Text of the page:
eyes of fire
January 2 | 20:00
The flagship American folk horror film, unavailable on home video for decades, is now making its debut in a new 4K restoration from Severin Films. Set in 1750 during the colonial days of what would become America, an adulterous preacher is expelled from a small British colony with his motley crew of followers, who descend the river to establish a new colony beyond the western border. Protected by the mysterious powers of the mad witch Leah, and feeling guided by providence, they traverse Shawnee territory to a forest enchanted by strange spirits – animated by incredible hand-made optical effects – without seeing each other. give an account of the heart of darkness in which they wandered. . Come join us in the valley where lost blood collects, and the trees speak of forgotten horrors. Restoration courtesy of Severin Films and the American Genre Film Archive.
January 2 | 5:30 p.m. January 3 | 20:00
Russell (AJ Bowen) is a driver from Los Angeles who suffers from a series of bad decisions. As her life seems to be caught on a downward spiral, a business proposition from an attractive but enigmatic passenger named Charlotte (Sophie Dalah) turns out too good to be turned down. A single ride turns deadly, catapulting Russell into an even darker place, but Charlotte may be the key to a second chance he thought he never had… if he could make it through the night. Surprising at every turn and with a wickedly dark sense of humor, Night Drive from directors Meghan Leon and Bradford Baruh is an unforgettable and shocking ride with a seemingly normal man and the most abnormal of passengers.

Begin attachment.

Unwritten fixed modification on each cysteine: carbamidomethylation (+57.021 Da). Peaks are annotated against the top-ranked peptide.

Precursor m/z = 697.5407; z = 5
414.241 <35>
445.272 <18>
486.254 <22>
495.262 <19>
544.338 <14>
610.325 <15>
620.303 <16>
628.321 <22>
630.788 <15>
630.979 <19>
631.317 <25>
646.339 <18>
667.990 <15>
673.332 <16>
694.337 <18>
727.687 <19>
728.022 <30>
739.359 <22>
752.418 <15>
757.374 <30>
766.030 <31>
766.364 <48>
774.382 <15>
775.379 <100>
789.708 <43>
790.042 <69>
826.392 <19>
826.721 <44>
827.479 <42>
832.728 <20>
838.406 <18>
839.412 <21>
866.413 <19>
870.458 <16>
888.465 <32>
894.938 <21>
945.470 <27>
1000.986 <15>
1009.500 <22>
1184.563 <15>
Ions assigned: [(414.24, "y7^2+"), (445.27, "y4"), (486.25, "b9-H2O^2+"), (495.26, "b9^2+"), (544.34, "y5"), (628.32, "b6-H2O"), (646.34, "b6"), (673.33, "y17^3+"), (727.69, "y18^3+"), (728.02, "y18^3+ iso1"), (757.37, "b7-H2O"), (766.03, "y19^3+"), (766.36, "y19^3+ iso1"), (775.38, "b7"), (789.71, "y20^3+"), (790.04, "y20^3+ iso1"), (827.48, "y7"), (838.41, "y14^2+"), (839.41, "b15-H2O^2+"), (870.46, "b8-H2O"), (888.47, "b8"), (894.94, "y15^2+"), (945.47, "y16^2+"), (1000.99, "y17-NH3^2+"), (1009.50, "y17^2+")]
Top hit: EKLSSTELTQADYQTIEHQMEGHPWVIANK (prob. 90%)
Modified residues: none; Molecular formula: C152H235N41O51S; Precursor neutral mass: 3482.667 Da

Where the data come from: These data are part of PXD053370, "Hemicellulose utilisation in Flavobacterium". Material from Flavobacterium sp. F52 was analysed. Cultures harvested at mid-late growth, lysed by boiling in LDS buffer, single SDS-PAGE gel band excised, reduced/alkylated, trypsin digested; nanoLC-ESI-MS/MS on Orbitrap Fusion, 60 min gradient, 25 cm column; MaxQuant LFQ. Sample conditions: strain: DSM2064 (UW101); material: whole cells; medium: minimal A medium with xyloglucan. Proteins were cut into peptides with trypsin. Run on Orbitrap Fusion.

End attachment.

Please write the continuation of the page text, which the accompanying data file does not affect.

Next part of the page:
Let in the bad
January 4 | 20:00
Let the Wrong One In follows young supermarket worker Matt, who is a little too nice for his own good. When he finds out that his older brother, Deco, has become a vampire, he is faced with a dilemma: Does he risk his own life to help his brother, blood being thicker than water? Or will it kill it before it spreads the infection further? The film stars future Irish talents Karl Rice and Eoin Duffy, as well as Buffy the vampire slayer icon Anthony Head, as Henry; a taxi driver with a secondary activity in vampire hunting.
We all go to the World’s Fair
January 5 | 20:00
A JANUARY SNEAK PEAK BEFORE ITS NATIONAL RELEASE. Remarkable and rare combination of frightening and tender, Jane Schoenbrun’s first accomplished tale is a mesmerizing and unsettling tale of the fragility of existence online and the human capacity for change. Anna Cobb embodies the heartbreaking fragility of adolescence as Casey, a lonely high school student who sets out to take on the “World’s Fair Challenge,” a horror role-playing game with the presumed power to adopt body modifications and effects real emotional. Initially using a static webcam aesthetic familiar to recent first-person internet horror fans, Schoenbrun ultimately creates something unique, a film about deprivation and connection, dysphoria and desire, which allows his characters to become aware of self and grace even as they descend deeper into the dark inner spaces.